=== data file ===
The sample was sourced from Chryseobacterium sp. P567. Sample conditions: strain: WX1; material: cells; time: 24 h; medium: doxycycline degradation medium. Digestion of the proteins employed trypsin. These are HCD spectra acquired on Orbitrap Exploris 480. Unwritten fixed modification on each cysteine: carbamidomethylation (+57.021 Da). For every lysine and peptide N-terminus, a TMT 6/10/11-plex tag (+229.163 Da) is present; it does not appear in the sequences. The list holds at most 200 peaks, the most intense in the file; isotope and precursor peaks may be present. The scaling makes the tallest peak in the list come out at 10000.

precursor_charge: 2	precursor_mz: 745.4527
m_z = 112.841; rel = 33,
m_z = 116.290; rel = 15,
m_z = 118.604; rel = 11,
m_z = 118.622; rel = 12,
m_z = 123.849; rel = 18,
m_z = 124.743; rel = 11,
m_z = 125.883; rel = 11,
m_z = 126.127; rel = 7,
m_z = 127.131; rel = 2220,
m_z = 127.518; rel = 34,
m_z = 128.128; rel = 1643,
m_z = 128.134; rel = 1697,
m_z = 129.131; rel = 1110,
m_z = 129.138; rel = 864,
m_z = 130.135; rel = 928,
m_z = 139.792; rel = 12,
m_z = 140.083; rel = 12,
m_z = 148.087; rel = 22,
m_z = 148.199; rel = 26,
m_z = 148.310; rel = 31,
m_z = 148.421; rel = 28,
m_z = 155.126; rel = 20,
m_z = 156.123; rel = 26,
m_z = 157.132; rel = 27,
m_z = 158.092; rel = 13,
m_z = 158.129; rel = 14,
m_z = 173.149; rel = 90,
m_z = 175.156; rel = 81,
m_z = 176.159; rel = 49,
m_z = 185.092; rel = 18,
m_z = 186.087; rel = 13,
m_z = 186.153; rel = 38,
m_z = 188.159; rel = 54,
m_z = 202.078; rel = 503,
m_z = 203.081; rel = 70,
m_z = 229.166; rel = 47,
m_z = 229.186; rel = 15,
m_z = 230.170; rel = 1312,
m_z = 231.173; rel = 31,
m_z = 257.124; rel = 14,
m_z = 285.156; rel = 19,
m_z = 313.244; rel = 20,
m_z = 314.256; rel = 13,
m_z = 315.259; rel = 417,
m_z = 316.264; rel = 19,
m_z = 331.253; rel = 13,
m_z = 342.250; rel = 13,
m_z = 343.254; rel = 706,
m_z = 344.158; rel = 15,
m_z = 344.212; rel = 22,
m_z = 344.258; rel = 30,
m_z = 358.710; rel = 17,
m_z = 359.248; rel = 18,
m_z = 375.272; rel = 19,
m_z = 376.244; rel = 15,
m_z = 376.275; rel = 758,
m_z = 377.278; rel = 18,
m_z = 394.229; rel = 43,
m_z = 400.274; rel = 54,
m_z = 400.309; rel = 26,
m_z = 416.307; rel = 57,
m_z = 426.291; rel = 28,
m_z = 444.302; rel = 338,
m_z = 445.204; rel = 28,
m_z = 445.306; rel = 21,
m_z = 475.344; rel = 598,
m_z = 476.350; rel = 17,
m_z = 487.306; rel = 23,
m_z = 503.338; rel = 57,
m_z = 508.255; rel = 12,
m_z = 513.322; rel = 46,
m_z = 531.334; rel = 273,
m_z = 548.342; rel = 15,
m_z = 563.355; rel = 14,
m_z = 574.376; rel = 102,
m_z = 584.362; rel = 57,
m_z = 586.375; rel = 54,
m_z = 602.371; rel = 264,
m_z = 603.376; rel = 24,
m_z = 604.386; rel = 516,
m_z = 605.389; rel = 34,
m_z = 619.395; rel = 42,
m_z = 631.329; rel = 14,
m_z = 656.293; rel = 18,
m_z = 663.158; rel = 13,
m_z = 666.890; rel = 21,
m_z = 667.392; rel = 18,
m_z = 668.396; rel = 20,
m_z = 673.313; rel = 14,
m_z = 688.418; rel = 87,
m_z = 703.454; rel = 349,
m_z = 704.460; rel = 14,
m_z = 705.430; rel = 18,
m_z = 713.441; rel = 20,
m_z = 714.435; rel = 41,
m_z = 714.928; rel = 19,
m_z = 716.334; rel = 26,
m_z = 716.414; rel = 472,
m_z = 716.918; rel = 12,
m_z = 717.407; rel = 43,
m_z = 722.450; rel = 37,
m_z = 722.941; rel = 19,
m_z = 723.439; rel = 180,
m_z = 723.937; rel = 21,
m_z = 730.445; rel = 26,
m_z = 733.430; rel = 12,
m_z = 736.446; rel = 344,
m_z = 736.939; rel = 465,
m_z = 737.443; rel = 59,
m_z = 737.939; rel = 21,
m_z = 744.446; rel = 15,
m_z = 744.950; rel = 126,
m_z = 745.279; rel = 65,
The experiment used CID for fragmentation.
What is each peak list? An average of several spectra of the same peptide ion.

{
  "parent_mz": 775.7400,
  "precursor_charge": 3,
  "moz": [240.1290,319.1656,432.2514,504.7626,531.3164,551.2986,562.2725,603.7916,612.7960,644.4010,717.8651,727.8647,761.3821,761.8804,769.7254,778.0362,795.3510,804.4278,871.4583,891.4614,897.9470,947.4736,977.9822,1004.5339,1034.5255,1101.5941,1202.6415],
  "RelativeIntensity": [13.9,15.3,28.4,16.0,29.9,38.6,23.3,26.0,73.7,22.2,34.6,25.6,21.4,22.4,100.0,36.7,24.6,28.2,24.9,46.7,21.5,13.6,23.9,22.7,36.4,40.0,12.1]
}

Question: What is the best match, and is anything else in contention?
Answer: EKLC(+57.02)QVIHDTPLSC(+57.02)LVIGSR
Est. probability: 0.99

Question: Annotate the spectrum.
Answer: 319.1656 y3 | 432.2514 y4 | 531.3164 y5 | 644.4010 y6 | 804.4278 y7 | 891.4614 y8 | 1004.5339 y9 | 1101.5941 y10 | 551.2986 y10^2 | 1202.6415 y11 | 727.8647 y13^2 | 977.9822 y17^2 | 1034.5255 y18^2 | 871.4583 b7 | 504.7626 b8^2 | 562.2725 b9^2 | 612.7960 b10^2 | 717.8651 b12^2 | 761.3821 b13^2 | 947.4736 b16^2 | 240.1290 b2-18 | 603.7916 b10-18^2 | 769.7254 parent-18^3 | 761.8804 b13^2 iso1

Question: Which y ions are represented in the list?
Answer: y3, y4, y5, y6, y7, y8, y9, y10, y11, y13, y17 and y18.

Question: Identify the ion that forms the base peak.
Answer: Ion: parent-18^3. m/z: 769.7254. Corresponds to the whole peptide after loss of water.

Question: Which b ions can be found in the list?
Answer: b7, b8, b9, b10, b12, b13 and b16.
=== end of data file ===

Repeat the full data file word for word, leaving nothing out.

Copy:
The sample was sourced from Chryseobacterium sp. P567. Sample conditions: strain: WX1; material: cells; time: 24 h; medium: doxycycline degradation medium. Digestion of the proteins employed trypsin. These are HCD spectra acquired on Orbitrap Exploris 480. Unwritten fixed modification on each cysteine: carbamidomethylation (+57.021 Da). For every lysine and peptide N-terminus, a TMT 6/10/11-plex tag (+229.163 Da) is present; it does not appear in the sequences. The list holds at most 200 peaks, the most intense in the file; isotope and precursor peaks may be present. The scaling makes the tallest peak in the list come out at 10000.

precursor_charge: 2	precursor_mz: 745.4527
m_z = 112.841; rel = 33,
m_z = 116.290; rel = 15,
m_z = 118.604; rel = 11,
m_z = 118.622; rel = 12,
m_z = 123.849; rel = 18,
m_z = 124.743; rel = 11,
m_z = 125.883; rel = 11,
m_z = 126.127; rel = 7,
m_z = 127.131; rel = 2220,
m_z = 127.518; rel = 34,
m_z = 128.128; rel = 1643,
m_z = 128.134; rel = 1697,
m_z = 129.131; rel = 1110,
m_z = 129.138; rel = 864,
m_z = 130.135; rel = 928,
m_z = 139.792; rel = 12,
m_z = 140.083; rel = 12,
m_z = 148.087; rel = 22,
m_z = 148.199; rel = 26,
m_z = 148.310; rel = 31,
m_z = 148.421; rel = 28,
m_z = 155.126; rel = 20,
m_z = 156.123; rel = 26,
m_z = 157.132; rel = 27,
m_z = 158.092; rel = 13,
m_z = 158.129; rel = 14,
m_z = 173.149; rel = 90,
m_z = 175.156; rel = 81,
m_z = 176.159; rel = 49,
m_z = 185.092; rel = 18,
m_z = 186.087; rel = 13,
m_z = 186.153; rel = 38,
m_z = 188.159; rel = 54,
m_z = 202.078; rel = 503,
m_z = 203.081; rel = 70,
m_z = 229.166; rel = 47,
m_z = 229.186; rel = 15,
m_z = 230.170; rel = 1312,
m_z = 231.173; rel = 31,
m_z = 257.124; rel = 14,
m_z = 285.156; rel = 19,
m_z = 313.244; rel = 20,
m_z = 314.256; rel = 13,
m_z = 315.259; rel = 417,
m_z = 316.264; rel = 19,
m_z = 331.253; rel = 13,
m_z = 342.250; rel = 13,
m_z = 343.254; rel = 706,
m_z = 344.158; rel = 15,
m_z = 344.212; rel = 22,
m_z = 344.258; rel = 30,
m_z = 358.710; rel = 17,
m_z = 359.248; rel = 18,
m_z = 375.272; rel = 19,
m_z = 376.244; rel = 15,
m_z = 376.275; rel = 758,
m_z = 377.278; rel = 18,
m_z = 394.229; rel = 43,
m_z = 400.274; rel = 54,
m_z = 400.309; rel = 26,
m_z = 416.307; rel = 57,
m_z = 426.291; rel = 28,
m_z = 444.302; rel = 338,
m_z = 445.204; rel = 28,
m_z = 445.306; rel = 21,
m_z = 475.344; rel = 598,
m_z = 476.350; rel = 17,
m_z = 487.306; rel = 23,
m_z = 503.338; rel = 57,
m_z = 508.255; rel = 12,
m_z = 513.322; rel = 46,
m_z = 531.334; rel = 273,
m_z = 548.342; rel = 15,
m_z = 563.355; rel = 14,
m_z = 574.376; rel = 102,
m_z = 584.362; rel = 57,
m_z = 586.375; rel = 54,
m_z = 602.371; rel = 264,
m_z = 603.376; rel = 24,
m_z = 604.386; rel = 516,
m_z = 605.389; rel = 34,
m_z = 619.395; rel = 42,
m_z = 631.329; rel = 14,
m_z = 656.293; rel = 18,
m_z = 663.158; rel = 13,
m_z = 666.890; rel = 21,
m_z = 667.392; rel = 18,
m_z = 668.396; rel = 20,
m_z = 673.313; rel = 14,
m_z = 688.418; rel = 87,
m_z = 703.454; rel = 349,
m_z = 704.460; rel = 14,
m_z = 705.430; rel = 18,
m_z = 713.441; rel = 20,
m_z = 714.435; rel = 41,
m_z = 714.928; rel = 19,
m_z = 716.334; rel = 26,
m_z = 716.414; rel = 472,
m_z = 716.918; rel = 12,
m_z = 717.407; rel = 43,
m_z = 722.450; rel = 37,
m_z = 722.941; rel = 19,
m_z = 723.439; rel = 180,
m_z = 723.937; rel = 21,
m_z = 730.445; rel = 26,
m_z = 733.430; rel = 12,
m_z = 736.446; rel = 344,
m_z = 736.939; rel = 465,
m_z = 737.443; rel = 59,
m_z = 737.939; rel = 21,
m_z = 744.446; rel = 15,
m_z = 744.950; rel = 126,
m_z = 745.279; rel = 65,
The experiment used CID for fragmentation.
What is each peak list? An average of several spectra of the same peptide ion.

{
  "parent_mz": 775.7400,
  "precursor_charge": 3,
  "moz": [240.1290,319.1656,432.2514,504.7626,531.3164,551.2986,562.2725,603.7916,612.7960,644.4010,717.8651,727.8647,761.3821,761.8804,769.7254,778.0362,795.3510,804.4278,871.4583,891.4614,897.9470,947.4736,977.9822,1004.5339,1034.5255,1101.5941,1202.6415],
  "RelativeIntensity": [13.9,15.3,28.4,16.0,29.9,38.6,23.3,26.0,73.7,22.2,34.6,25.6,21.4,22.4,100.0,36.7,24.6,28.2,24.9,46.7,21.5,13.6,23.9,22.7,36.4,40.0,12.1]
}

Question: What is the best match, and is anything else in contention?
Answer: EKLC(+57.02)QVIHDTPLSC(+57.02)LVIGSR
Est. probability: 0.99

Question: Annotate the spectrum.
Answer: 319.1656 y3 | 432.2514 y4 | 531.3164 y5 | 644.4010 y6 | 804.4278 y7 | 891.4614 y8 | 1004.5339 y9 | 1101.5941 y10 | 551.2986 y10^2 | 1202.6415 y11 | 727.8647 y13^2 | 977.9822 y17^2 | 1034.5255 y18^2 | 871.4583 b7 | 504.7626 b8^2 | 562.2725 b9^2 | 612.7960 b10^2 | 717.8651 b12^2 | 761.3821 b13^2 | 947.4736 b16^2 | 240.1290 b2-18 | 603.7916 b10-18^2 | 769.7254 parent-18^3 | 761.8804 b13^2 iso1

Question: Which y ions are represented in the list?
Answer: y3, y4, y5, y6, y7, y8, y9, y10, y11, y13, y17 and y18.

Question: Identify the ion that forms the base peak.
Answer: Ion: parent-18^3. m/z: 769.7254. Corresponds to the whole peptide after loss of water.

Question: Which b ions can be found in the list?
Answer: b7, b8, b9, b10, b12, b13 and b16.